October 3, 2013 2:09 pm
New City writer Ray Pride describes the list as celebrating "those who have found ways to continue their practice, exert their personalities and offer a few examples, both young and long-lived, for the world in ways that are impeccably Chicagoan: rough and ready, come what may." We are deeply honored to be recognized in this way, alongside many of our local colleagues and collaborators who work enthusiastically to ensure the success of Chicago's film community.
Gordon notes that "Kartemquin’s focus has always been about the storytelling. If someone asks me what camera I used I sometimes say, ‘that is the wrong question.’ The question is not, ‘Did you shoot your movie on an iPhone, but rather, how did you use the iPhone to tell your story?’ When the Sun-Times fired all its photographers, they seemed not to understand what it is that photographers do: it’s not knowing how to use the technology, it’s knowing how to take a picture that means something.”
Steve James is praised as "one of Chicago’s treasures," making films that are "astutely framed, edited with quiet assurance, bestowing dignity on his subjects... [with] focus on his characters first and foremost."
Since the successful transition to Justine Nagan's leadership in 2008, her strategic planning has led to us developing our programs designed to nurture documentary makers in Chicago, and a slate of films that New City claims "a Hollywood studio would have a hard time matching."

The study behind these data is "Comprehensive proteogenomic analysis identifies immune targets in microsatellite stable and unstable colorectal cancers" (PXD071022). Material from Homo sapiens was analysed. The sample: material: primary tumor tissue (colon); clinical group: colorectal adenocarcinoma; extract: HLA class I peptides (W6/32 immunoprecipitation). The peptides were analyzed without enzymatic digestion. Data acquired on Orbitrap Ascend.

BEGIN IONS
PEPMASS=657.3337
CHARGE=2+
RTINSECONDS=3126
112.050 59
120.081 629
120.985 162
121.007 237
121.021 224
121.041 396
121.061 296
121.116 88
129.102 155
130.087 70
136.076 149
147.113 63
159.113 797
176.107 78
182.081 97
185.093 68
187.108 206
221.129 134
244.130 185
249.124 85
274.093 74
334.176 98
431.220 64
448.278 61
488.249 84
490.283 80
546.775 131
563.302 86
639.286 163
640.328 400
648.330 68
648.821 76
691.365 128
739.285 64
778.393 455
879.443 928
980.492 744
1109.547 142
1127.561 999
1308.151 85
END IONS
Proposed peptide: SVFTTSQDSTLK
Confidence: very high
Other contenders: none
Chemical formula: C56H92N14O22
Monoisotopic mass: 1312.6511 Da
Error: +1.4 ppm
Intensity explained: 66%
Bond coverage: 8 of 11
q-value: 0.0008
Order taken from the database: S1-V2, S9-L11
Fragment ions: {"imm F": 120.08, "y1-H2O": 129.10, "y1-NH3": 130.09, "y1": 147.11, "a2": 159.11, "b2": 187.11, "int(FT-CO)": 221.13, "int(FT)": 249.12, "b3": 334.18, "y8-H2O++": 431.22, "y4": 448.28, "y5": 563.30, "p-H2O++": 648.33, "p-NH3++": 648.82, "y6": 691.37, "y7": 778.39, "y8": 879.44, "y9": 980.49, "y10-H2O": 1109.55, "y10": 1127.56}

Our steady growth will be dramatically apparent over the next year, when we plan to release in theaters and/or broadcast on TV a minimum of 7 new films: The Trials of Muhammad Ali (currently on release); American Arab (due to premiere in late 2013); The Homestretch (due to premiere in early 2014); Almost There (due to premiere in early 2014); Life Itself (due to premiere in early 2014); '63 Boycott (due to premiere in early 2014); Cooked (due to premiere in early 2014); and several other in-progress projects - including one we can't yet announce - that will also be complete in late 2014 or early 2015!
As Gordon states: “It has always been hard. But under Justine Nagan’s leadership, we are more successful than ever, but yes, it is still very hard. Yes, the marketplace is changing and we have to change with it. Not to give the market ‘what it wants,’ but to continually reinvent ourselves to play a role in the dialectical process we call democracy.”